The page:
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Showtime for Red Poll

PUBLISHED: 10:21 26 May 2015 | UPDATED: 10:21 26 May 2015

Jeremy Thickett, rears and sells Red Poll beef. Pictured with local chef Stephan David (right).

Jeremy Thickett, rears and sells Red Poll beef. Pictured with local chef Stephan David (right).

Stephen David, chef-director for Bespoke Events, and his butcher Jeremy Thickitt are delighted that their favourite local beef is getting the attention it deserves at this year's Suffolk Show

Jeremy Thickett, rears and sells Red Poll beef. Pictured with local chef Stephan David (right).Jeremy Thickett, rears and sells Red Poll beef. Pictured with local chef Stephan David (right).

Watching a small group of young heifers on the first verdant flush of spring pasture at Marsh View Farm, Darsham, it’s easy to see why Suffolk’s green and pleasant land helps create such good beef.

At this year’s Suffolk Show the Red Poll Cattle Society is hosting the inaugural National Breed Contest, giving local beef the attention it deserves.

My butcher-farmer, Jeremy Thickitt, runs various groups of finishing store cattle, bought at around a year old, to be ready for the table at around 24 months, after a good life on the farm. Most of the year the beasts are out grazing and enjoying the open air. When the grass gets sparse in winter, they are fed grain, fodder and sugar beet rations to help condition them.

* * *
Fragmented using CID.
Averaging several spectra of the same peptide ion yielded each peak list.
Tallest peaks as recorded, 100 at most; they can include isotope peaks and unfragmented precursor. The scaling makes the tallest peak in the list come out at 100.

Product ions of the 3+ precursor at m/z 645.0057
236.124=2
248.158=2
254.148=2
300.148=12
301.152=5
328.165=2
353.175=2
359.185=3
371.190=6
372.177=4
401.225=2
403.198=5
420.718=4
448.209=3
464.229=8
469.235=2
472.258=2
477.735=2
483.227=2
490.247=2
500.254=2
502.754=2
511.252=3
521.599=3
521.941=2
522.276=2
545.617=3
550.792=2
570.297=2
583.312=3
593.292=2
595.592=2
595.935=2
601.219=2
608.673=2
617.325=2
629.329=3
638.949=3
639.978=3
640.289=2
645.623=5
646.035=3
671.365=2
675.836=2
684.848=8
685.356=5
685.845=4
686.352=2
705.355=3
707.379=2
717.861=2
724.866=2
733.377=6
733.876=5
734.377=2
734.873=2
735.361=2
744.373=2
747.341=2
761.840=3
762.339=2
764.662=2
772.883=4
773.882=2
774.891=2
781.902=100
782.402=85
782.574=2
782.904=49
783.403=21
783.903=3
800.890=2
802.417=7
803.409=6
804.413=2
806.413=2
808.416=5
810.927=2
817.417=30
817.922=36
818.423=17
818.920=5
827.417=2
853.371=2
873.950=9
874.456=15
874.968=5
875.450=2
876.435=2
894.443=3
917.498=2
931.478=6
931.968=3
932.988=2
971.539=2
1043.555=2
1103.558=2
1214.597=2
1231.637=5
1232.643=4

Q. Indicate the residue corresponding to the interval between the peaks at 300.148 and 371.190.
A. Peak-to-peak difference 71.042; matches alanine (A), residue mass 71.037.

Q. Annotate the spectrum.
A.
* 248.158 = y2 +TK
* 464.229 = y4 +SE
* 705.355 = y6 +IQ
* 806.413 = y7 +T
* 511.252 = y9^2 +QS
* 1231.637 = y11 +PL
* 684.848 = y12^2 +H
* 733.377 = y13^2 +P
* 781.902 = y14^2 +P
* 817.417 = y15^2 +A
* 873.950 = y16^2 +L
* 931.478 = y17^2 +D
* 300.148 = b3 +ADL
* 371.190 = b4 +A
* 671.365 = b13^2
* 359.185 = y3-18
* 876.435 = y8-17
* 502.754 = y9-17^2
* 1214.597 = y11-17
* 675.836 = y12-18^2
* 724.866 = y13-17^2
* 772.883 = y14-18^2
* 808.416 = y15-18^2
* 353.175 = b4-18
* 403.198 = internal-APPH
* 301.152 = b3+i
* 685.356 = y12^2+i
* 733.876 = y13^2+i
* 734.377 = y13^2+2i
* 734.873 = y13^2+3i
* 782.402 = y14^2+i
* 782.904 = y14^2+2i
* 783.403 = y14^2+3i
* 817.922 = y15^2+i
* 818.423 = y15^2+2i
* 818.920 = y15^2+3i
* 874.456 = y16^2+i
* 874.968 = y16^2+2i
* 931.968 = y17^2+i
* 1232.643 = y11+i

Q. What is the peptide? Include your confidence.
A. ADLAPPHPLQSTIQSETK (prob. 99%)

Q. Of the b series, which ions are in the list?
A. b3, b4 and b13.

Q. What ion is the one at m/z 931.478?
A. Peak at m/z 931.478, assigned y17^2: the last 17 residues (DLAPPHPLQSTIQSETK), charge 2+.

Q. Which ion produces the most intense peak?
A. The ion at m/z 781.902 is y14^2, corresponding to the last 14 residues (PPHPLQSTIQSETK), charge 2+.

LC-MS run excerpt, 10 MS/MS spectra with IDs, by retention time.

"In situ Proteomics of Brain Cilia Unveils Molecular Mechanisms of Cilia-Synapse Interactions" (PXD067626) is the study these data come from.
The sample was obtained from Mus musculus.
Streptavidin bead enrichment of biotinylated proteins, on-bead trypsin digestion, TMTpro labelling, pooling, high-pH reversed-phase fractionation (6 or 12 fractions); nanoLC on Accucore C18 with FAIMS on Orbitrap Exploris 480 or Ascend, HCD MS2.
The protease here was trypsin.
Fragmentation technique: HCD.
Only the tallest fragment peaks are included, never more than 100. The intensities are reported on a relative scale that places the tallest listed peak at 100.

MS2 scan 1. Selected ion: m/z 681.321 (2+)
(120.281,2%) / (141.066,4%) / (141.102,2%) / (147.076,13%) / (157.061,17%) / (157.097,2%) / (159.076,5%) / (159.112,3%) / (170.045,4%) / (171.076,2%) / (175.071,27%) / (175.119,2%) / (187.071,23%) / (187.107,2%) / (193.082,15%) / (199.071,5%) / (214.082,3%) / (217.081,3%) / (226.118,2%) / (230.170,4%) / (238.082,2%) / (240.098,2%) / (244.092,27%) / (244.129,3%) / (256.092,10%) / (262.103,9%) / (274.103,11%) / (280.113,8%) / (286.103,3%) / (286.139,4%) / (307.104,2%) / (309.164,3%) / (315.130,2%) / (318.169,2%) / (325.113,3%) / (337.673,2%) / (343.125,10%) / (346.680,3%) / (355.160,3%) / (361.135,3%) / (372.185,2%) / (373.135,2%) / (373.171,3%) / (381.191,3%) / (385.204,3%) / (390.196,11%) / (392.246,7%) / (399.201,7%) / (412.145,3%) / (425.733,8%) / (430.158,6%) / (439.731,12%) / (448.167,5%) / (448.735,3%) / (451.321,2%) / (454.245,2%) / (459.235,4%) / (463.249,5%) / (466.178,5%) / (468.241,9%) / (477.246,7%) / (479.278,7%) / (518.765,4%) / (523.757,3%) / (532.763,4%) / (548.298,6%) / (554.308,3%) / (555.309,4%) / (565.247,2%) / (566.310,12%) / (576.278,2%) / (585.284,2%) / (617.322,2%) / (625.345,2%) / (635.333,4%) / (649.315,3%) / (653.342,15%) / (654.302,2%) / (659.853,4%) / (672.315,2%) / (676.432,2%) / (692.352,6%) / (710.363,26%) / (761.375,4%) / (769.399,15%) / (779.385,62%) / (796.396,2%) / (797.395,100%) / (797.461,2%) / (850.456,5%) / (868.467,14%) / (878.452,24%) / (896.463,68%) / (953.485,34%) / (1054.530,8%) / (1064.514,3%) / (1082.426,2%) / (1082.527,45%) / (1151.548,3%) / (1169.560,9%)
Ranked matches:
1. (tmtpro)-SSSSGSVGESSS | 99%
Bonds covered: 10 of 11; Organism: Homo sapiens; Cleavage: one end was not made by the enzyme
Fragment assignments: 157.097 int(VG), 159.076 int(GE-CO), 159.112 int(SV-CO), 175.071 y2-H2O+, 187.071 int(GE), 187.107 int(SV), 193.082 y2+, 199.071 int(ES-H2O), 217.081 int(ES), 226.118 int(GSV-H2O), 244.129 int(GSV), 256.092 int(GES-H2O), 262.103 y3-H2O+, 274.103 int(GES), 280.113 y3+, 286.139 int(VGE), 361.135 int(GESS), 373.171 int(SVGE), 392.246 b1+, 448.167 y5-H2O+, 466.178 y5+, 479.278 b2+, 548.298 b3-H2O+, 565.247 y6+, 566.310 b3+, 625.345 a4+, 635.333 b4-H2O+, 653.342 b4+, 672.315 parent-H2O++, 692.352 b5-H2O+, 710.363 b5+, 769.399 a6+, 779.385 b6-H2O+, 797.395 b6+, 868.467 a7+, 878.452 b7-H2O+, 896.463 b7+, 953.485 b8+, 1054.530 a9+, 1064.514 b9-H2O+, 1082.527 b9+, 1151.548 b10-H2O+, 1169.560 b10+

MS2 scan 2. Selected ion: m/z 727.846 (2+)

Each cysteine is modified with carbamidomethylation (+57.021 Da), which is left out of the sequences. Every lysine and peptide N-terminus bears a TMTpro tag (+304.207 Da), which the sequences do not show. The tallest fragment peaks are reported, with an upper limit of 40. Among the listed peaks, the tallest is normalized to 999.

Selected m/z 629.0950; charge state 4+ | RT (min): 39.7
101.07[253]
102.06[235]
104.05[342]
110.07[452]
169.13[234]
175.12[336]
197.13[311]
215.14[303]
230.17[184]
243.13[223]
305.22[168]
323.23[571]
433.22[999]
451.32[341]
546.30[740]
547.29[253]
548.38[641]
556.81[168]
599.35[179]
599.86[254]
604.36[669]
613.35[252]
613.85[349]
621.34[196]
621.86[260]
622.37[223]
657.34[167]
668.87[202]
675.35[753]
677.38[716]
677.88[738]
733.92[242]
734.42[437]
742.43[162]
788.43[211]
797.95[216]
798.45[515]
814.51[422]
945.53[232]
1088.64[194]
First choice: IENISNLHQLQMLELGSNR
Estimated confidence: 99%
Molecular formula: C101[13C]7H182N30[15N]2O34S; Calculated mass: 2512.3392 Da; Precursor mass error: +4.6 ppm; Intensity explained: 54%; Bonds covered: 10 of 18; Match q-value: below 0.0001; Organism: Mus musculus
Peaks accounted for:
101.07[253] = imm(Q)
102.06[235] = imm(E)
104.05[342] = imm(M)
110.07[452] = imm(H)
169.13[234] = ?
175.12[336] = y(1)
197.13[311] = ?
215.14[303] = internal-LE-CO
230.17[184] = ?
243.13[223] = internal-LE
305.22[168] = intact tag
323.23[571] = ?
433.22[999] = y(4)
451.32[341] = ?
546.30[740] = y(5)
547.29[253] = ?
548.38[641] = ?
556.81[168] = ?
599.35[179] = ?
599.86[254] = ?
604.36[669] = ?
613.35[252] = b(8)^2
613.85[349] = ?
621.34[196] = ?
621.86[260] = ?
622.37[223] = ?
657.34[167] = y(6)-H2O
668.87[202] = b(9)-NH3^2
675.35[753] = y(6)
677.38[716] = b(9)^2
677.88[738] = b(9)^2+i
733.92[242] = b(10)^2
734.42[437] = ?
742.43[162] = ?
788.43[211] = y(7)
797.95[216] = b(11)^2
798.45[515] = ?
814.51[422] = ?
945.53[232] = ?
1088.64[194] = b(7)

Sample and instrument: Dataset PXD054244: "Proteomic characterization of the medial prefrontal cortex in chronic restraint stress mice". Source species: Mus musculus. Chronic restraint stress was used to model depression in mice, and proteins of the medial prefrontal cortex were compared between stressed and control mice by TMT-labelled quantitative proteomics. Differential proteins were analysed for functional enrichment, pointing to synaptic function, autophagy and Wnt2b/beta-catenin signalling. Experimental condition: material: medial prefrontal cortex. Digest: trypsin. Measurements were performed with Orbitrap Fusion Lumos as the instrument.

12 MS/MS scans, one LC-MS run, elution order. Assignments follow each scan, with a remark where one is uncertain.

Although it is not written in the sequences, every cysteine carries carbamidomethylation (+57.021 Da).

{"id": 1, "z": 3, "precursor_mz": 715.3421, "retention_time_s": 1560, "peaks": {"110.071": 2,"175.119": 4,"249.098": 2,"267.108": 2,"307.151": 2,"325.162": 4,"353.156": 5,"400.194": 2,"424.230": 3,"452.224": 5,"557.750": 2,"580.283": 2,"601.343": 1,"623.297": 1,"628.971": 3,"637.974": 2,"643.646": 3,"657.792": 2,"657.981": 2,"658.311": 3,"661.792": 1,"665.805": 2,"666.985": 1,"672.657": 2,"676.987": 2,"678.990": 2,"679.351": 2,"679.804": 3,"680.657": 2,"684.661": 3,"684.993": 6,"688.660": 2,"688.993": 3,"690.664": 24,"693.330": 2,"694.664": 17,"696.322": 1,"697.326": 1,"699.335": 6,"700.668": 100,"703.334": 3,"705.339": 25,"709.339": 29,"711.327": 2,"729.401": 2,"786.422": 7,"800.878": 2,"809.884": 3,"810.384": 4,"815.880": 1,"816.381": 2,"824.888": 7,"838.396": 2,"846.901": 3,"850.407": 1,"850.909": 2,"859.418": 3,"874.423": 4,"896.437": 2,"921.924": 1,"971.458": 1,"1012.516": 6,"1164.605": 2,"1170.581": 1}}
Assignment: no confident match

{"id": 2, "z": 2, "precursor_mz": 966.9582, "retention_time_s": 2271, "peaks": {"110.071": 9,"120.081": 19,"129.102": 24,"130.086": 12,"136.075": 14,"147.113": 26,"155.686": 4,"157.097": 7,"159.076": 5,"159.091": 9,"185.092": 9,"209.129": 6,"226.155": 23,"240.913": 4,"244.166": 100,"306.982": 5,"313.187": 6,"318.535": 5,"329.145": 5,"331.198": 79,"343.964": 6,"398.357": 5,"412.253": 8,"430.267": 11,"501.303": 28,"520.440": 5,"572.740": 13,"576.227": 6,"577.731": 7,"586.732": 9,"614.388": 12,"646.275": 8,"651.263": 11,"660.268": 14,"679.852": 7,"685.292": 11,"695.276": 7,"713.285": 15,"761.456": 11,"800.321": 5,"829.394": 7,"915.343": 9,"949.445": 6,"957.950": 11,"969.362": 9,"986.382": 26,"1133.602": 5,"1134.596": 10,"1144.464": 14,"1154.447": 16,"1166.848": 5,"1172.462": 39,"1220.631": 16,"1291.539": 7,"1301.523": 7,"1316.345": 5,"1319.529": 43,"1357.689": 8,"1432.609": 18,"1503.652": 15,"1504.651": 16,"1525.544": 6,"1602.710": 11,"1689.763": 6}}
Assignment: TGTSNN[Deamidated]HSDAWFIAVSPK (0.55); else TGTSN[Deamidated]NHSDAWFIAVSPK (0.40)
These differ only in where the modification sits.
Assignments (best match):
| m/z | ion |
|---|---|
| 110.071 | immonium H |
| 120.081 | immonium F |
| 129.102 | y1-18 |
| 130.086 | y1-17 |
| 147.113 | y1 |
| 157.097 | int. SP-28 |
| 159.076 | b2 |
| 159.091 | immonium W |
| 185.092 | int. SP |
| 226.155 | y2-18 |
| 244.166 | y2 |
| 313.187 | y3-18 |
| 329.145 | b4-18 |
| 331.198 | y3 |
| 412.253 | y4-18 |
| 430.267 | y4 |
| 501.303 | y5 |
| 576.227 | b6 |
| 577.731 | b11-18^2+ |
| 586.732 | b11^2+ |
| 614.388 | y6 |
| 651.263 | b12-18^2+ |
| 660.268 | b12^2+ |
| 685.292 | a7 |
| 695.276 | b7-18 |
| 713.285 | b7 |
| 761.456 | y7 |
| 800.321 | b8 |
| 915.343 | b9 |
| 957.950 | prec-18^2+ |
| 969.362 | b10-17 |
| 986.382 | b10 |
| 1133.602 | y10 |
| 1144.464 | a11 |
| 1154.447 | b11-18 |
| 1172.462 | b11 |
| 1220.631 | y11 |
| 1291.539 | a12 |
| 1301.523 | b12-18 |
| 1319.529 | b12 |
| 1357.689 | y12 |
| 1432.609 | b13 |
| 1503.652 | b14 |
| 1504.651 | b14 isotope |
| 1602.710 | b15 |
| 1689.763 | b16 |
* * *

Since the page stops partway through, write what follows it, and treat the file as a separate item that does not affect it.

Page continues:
With his farm and the established Emmerdale farm shop, Jeremy is one of the county’s best known butchers, having owned Clarke’s of Bramfield with his brother, Michael, since the `60s. As Bramfield Meats, he supplies dozens of high street butchers across East Anglia. At the Suffolk Show Jeremy is a steward of the cattle classes, organising their smooth progress and assisting the judges in their decisions.

Jeremy Thickett, rears and sells Red Poll beef. Jeremy is also a Suffolk Show steward.Jeremy Thickett, rears and sells Red Poll beef. Jeremy is also a Suffolk Show steward.

It is so good to have as my favoured meat supplier not only a grazier-farmer producing fabulous beef, but also a butcher respecting it from field to my kitchen door. Jeremy is passionate about the well-being and promotion of the breed.

Most of us know how we like our beef. The Sunday roast is usually a firm favourite, and steak is a perennial supper choice, adaptable to the weather and occasion. The smartest way to impress your loved ones is to cook the finest cut, the rib-eye, but to do so slowly on the bone. This does it great favours as it has tasty fat both on the edge of the meat and in the centre, which benefits from rendering down for basting and flavour. After cooking, just drain well on kitchen paper and cut off visible fat

before serving.

For recipes and more information about Red Poll see the June issue of Suffolk Magazine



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